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A geometric model for cognition: the Fundamental Code Unit of the Brain

A geometric model for cognition: the Fundamental Code Unit of the Brain

The multidisciplinary nature of cognitive research brings the need to conceptually unify insights from multiple fields into the phenomena that drive cognition. Newton Howard and Amir Hussain propose the Fundamental Code Unit (FCU) as a means to better quantify the intelligent thought process at multiple levels of analysis and in order to model the brain’s most sophisticated decision-making process as efficiently as possible.

The study uses a number of case studies and applications of the human brain to demonstrate the mapping of physical processes observed at the chemical level to cognitive changes manifested through behavior (language abilities, linguistic semantics, etc.). They also investigate the composition of cognition at philosophical, psychological, and neurochemical levels. Considering these concepts as fundamental elements for a “coherent communicated thought”, the revelation of their network and connections can establish a universal cognitive code.

The Fundamental Code Unit of Thought (FCU) is an attempt to bridge the gap between observed physical phenomena and their complicated outcomes. Because cognition is both a physical and a computational (i.e., conceptual) phenomenon, any benchmark that is used to assess it must account for both.

The underlying units that compose cognition, like those of DNA, are relatively simple compared with the structures they create. This applies both to the brain itself and the way we perceive it (i.e., as a system of sensory inputs and linguistic and behavioral outputs). In our approach, we map the physical phenomena of cognition to this theoretical system.

Howard Newton, Brain language: the fundamental code unit.

A process-level view of the Fundamental Code Unit encoding within the brain. © Howard Newton, Amir Hussain

The first problem addressed by the team is the mechanisms of neurological oscillation and protein deformities (that cause various cognitive disorders). Since a protein’s structure typically provides the basis for its function, biologically important molecular events often consist of a change in the shape or configuration of key proteins. And, since each of these processes introduces the possibility of damaged misfolding, a prediction model can be created with FCU in order to establish which foldings and misfoldings serve as the correct or defective signal.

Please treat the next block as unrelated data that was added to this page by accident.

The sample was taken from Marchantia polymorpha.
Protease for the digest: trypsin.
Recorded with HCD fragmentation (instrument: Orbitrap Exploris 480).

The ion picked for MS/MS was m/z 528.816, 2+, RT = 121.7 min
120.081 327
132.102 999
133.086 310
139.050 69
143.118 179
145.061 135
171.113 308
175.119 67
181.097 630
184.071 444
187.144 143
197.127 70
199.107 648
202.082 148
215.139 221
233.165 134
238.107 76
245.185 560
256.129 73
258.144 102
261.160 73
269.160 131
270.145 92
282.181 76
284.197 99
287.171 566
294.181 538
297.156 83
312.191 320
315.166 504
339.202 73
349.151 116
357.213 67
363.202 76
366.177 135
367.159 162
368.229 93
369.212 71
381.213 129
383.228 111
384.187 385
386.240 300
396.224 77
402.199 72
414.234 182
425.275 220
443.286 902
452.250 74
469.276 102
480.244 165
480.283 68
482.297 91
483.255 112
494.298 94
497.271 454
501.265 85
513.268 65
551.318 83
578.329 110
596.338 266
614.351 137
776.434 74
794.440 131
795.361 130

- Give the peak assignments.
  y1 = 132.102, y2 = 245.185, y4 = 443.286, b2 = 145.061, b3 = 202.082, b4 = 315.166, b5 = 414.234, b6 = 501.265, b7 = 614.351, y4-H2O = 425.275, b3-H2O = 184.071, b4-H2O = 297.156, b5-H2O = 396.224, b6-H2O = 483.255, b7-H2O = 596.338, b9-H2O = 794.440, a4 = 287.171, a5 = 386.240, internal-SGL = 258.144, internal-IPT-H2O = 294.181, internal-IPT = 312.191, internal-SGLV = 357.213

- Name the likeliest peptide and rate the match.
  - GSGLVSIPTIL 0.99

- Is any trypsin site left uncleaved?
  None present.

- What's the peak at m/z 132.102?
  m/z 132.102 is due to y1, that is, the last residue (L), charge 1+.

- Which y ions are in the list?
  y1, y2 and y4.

Further, to the uncertain and complex structure of cognition that influences all neural activity, The Maximum Entropy model is used. The statistical model uses machine learning techniques to forecast the chance of discovering something under specific conditions scattered across space using empirical data. One of the problems that FCU seeks to resolve in this context, is the lack of a common language to discern exactly what a neuro-mathematical model is, in terms of its capabilities and intended applications.

 Apart from its intuitive network configuration that resembles the structure of cognition itself, the computational power of the FCU lies in its ability to create a “database” of concept, physical process, and linguistic linkages that tend to occur at given mind states. 

One important metric explored in their language is “distance”, which helps to determine which conceptual components to cluster as information regarding tendencies is being gathered. Giving the Rosenfeld model (1996) as an example, the authors define a set of concepts, brain regions, and mappings between related concepts in each brain region identified in empirical studies. Upon these, the concept set framework is built to analyze the brain regions and their neural networks. The FCU’s task is to combine multiple sensor data streams into a single computationally efficient framework, such as linguistic input, neurological data (i.e., cell and network activation, and neural firing rate and amplitude), and behavioral phenomena (i.e., nervous tics, spatial judgment errors, and gait irregularities).